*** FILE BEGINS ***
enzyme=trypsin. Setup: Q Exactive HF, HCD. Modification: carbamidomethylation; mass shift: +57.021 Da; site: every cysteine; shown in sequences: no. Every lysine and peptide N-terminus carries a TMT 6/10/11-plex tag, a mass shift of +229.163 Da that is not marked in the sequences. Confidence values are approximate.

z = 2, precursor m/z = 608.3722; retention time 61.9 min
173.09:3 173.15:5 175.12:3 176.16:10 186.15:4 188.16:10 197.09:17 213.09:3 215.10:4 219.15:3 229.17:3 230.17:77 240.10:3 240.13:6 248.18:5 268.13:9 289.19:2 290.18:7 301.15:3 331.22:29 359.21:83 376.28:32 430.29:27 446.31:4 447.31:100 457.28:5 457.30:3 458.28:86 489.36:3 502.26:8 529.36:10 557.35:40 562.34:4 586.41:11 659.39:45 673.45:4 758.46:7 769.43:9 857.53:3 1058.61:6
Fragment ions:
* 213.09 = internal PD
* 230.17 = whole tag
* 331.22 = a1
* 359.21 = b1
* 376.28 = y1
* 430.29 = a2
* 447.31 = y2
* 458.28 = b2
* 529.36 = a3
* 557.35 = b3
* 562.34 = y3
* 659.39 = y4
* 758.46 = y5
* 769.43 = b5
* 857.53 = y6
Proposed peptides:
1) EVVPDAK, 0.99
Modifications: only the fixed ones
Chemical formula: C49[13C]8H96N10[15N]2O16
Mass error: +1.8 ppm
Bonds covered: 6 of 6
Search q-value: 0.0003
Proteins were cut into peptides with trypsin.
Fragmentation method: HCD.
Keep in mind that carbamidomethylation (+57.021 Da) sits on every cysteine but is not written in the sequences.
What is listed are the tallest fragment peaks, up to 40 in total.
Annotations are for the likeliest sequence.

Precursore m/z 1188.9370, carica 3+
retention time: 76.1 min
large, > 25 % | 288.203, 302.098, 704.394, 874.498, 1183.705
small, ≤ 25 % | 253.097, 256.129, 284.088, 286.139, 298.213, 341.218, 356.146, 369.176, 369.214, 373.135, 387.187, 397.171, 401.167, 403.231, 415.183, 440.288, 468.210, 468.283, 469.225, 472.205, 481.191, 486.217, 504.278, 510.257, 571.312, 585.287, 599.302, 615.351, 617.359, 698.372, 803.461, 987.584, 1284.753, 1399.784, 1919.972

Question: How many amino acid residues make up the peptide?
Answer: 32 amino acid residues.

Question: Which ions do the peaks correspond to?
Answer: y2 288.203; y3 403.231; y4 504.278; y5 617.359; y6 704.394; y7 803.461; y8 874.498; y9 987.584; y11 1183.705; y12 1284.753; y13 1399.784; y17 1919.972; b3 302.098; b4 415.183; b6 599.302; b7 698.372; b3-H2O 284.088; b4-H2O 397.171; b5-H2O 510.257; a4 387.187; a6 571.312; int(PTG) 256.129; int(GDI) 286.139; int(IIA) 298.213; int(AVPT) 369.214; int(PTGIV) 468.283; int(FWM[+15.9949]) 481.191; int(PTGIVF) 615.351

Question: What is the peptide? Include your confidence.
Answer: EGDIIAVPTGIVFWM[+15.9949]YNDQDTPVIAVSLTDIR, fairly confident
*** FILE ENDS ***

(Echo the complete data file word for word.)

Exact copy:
enzyme=trypsin. Setup: Q Exactive HF, HCD. Modification: carbamidomethylation; mass shift: +57.021 Da; site: every cysteine; shown in sequences: no. Every lysine and peptide N-terminus carries a TMT 6/10/11-plex tag, a mass shift of +229.163 Da that is not marked in the sequences. Confidence values are approximate.

z = 2, precursor m/z = 608.3722; retention time 61.9 min
173.09:3 173.15:5 175.12:3 176.16:10 186.15:4 188.16:10 197.09:17 213.09:3 215.10:4 219.15:3 229.17:3 230.17:77 240.10:3 240.13:6 248.18:5 268.13:9 289.19:2 290.18:7 301.15:3 331.22:29 359.21:83 376.28:32 430.29:27 446.31:4 447.31:100 457.28:5 457.30:3 458.28:86 489.36:3 502.26:8 529.36:10 557.35:40 562.34:4 586.41:11 659.39:45 673.45:4 758.46:7 769.43:9 857.53:3 1058.61:6
Fragment ions:
* 213.09 = internal PD
* 230.17 = whole tag
* 331.22 = a1
* 359.21 = b1
* 376.28 = y1
* 430.29 = a2
* 447.31 = y2
* 458.28 = b2
* 529.36 = a3
* 557.35 = b3
* 562.34 = y3
* 659.39 = y4
* 758.46 = y5
* 769.43 = b5
* 857.53 = y6
Proposed peptides:
1) EVVPDAK, 0.99
Modifications: only the fixed ones
Chemical formula: C49[13C]8H96N10[15N]2O16
Mass error: +1.8 ppm
Bonds covered: 6 of 6
Search q-value: 0.0003
Proteins were cut into peptides with trypsin.
Fragmentation method: HCD.
Keep in mind that carbamidomethylation (+57.021 Da) sits on every cysteine but is not written in the sequences.
What is listed are the tallest fragment peaks, up to 40 in total.
Annotations are for the likeliest sequence.

Precursore m/z 1188.9370, carica 3+
retention time: 76.1 min
large, > 25 % | 288.203, 302.098, 704.394, 874.498, 1183.705
small, ≤ 25 % | 253.097, 256.129, 284.088, 286.139, 298.213, 341.218, 356.146, 369.176, 369.214, 373.135, 387.187, 397.171, 401.167, 403.231, 415.183, 440.288, 468.210, 468.283, 469.225, 472.205, 481.191, 486.217, 504.278, 510.257, 571.312, 585.287, 599.302, 615.351, 617.359, 698.372, 803.461, 987.584, 1284.753, 1399.784, 1919.972

Question: How many amino acid residues make up the peptide?
Answer: 32 amino acid residues.

Question: Which ions do the peaks correspond to?
Answer: y2 288.203; y3 403.231; y4 504.278; y5 617.359; y6 704.394; y7 803.461; y8 874.498; y9 987.584; y11 1183.705; y12 1284.753; y13 1399.784; y17 1919.972; b3 302.098; b4 415.183; b6 599.302; b7 698.372; b3-H2O 284.088; b4-H2O 397.171; b5-H2O 510.257; a4 387.187; a6 571.312; int(PTG) 256.129; int(GDI) 286.139; int(IIA) 298.213; int(AVPT) 369.214; int(PTGIV) 468.283; int(FWM[+15.9949]) 481.191; int(PTGIVF) 615.351

Question: What is the peptide? Include your confidence.
Answer: EGDIIAVPTGIVFWM[+15.9949]YNDQDTPVIAVSLTDIR, fairly confident